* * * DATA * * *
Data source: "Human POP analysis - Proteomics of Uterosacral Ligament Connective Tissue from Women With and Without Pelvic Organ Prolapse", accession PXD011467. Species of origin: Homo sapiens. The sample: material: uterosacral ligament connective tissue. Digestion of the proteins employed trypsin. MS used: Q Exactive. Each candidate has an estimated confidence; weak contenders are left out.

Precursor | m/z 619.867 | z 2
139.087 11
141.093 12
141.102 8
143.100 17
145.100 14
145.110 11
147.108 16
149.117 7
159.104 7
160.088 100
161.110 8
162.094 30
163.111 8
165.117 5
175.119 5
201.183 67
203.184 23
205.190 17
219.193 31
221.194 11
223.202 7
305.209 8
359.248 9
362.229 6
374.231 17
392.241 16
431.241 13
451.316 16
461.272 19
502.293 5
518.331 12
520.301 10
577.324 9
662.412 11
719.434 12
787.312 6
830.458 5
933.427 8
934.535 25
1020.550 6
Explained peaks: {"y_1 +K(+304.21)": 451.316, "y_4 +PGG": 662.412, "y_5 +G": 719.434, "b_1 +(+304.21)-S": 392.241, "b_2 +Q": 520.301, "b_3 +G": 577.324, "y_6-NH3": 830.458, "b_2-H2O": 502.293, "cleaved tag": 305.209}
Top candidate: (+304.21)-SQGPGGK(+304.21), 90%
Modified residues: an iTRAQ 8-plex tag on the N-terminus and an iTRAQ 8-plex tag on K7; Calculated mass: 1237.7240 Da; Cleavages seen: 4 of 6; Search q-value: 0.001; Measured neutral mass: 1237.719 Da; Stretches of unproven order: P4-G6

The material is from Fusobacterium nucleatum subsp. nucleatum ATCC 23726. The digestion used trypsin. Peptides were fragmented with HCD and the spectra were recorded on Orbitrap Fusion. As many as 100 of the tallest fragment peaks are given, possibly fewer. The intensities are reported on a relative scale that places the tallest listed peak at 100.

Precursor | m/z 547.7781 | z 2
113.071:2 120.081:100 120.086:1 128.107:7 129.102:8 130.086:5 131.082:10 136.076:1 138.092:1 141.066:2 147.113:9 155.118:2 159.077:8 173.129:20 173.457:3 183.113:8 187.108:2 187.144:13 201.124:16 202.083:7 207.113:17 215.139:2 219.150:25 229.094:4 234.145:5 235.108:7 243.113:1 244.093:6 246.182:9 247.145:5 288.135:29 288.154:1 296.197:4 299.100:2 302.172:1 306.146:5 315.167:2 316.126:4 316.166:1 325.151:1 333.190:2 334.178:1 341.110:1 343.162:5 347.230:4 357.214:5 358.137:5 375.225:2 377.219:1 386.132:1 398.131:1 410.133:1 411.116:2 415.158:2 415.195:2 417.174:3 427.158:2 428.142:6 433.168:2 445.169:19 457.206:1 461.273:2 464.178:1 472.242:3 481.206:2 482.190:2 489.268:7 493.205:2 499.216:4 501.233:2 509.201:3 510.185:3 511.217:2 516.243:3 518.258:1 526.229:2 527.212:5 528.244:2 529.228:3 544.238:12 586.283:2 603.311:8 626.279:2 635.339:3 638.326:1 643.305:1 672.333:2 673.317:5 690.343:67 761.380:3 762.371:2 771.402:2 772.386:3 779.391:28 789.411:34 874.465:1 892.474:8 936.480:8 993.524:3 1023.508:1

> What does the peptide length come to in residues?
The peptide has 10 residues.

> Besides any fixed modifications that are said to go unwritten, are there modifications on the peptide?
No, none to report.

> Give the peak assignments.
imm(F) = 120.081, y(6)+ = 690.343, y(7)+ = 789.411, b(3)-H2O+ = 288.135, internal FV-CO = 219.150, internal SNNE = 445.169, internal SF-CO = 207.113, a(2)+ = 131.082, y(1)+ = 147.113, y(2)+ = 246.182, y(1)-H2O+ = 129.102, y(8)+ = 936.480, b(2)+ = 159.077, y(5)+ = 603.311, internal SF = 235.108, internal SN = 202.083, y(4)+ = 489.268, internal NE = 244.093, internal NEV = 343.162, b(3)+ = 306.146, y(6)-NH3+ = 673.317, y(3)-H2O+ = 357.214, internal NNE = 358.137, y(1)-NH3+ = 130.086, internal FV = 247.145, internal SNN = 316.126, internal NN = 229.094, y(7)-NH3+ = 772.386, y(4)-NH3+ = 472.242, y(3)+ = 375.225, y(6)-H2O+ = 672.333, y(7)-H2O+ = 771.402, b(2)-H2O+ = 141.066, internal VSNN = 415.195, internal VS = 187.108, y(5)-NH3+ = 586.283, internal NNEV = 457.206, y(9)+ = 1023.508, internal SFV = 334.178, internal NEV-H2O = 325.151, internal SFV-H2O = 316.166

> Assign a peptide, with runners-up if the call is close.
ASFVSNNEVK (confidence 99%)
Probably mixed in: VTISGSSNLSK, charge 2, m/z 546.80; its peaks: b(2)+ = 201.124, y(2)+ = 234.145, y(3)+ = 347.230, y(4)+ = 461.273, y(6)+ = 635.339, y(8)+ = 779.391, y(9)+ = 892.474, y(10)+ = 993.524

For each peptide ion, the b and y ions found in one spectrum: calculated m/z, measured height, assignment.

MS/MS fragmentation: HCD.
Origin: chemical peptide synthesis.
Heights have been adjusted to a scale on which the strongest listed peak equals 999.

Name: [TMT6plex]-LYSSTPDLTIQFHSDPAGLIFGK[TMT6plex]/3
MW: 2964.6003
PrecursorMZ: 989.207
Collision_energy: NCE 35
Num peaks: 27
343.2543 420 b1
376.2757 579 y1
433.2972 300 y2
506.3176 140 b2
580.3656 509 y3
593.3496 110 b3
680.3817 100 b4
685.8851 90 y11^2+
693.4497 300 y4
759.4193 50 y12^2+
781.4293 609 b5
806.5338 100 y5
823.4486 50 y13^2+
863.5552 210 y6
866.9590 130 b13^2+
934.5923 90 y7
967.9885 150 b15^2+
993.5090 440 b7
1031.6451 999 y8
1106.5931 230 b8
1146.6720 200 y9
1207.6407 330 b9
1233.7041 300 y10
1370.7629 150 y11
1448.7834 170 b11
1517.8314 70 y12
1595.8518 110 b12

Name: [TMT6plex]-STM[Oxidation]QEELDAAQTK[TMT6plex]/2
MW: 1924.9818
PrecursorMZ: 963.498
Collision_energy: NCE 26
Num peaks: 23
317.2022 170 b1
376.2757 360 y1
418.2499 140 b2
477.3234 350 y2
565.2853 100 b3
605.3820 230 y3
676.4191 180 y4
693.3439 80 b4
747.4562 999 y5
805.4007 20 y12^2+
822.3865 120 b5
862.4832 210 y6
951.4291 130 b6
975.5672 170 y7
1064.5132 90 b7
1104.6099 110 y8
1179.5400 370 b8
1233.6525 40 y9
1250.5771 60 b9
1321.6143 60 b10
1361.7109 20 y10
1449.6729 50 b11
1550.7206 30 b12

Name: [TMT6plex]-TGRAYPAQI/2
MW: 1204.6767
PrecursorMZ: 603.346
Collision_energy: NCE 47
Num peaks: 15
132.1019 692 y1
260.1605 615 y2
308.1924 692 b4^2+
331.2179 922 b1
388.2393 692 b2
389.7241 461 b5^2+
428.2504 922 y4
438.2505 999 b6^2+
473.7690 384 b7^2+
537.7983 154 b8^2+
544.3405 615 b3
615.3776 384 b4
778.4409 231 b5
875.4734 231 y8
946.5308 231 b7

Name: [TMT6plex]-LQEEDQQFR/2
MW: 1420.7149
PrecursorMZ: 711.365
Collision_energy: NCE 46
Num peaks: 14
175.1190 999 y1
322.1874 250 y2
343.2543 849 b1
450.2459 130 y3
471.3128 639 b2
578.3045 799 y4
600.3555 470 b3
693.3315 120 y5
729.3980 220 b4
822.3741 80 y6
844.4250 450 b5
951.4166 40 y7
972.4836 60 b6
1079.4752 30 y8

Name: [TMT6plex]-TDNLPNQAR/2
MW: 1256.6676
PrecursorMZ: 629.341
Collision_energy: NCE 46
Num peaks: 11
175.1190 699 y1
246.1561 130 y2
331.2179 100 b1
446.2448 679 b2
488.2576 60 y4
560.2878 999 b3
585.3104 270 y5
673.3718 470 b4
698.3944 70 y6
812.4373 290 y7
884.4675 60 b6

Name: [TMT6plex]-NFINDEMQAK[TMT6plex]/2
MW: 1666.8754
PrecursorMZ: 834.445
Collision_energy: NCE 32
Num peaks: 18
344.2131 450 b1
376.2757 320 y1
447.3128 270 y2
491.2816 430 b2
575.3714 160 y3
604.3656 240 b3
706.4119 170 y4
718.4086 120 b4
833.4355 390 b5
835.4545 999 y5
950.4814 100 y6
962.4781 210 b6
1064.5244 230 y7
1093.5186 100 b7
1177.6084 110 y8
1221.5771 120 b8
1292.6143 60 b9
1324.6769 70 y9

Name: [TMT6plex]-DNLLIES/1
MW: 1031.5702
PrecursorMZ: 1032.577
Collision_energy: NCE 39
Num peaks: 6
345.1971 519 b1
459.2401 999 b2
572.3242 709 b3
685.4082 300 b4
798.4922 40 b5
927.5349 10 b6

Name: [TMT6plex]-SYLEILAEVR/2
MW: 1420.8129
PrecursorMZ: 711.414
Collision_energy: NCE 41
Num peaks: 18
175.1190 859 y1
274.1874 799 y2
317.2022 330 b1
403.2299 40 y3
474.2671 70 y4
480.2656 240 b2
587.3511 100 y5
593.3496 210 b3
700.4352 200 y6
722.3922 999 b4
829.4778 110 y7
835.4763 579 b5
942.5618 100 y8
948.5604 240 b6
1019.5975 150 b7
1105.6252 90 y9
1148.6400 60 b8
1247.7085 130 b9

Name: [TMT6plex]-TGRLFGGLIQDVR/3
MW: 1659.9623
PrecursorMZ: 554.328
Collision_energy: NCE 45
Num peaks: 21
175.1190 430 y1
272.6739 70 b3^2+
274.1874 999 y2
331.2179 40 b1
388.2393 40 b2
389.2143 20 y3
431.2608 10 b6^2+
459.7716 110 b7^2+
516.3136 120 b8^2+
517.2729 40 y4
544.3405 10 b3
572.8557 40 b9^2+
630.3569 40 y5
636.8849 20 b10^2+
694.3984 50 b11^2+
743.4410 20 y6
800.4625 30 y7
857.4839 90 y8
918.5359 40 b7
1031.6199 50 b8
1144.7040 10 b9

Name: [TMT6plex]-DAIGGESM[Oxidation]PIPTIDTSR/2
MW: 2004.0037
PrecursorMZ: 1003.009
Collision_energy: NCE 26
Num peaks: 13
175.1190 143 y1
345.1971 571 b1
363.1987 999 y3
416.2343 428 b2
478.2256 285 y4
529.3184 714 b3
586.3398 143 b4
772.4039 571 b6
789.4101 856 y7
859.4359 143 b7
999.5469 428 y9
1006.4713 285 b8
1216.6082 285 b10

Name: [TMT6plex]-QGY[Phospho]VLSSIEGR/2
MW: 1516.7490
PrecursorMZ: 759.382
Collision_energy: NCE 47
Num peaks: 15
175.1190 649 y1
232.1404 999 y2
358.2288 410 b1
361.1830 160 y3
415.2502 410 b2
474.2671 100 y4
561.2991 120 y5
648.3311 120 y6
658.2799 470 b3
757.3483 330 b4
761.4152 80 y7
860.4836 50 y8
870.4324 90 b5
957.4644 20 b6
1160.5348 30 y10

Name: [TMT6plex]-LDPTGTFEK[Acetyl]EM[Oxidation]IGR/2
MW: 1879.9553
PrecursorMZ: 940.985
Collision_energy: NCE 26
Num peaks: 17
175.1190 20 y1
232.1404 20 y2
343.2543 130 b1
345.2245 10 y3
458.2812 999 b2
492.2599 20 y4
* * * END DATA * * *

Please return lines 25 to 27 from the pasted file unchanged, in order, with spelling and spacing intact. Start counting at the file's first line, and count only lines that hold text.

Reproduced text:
359.248 9
362.229 6
374.231 17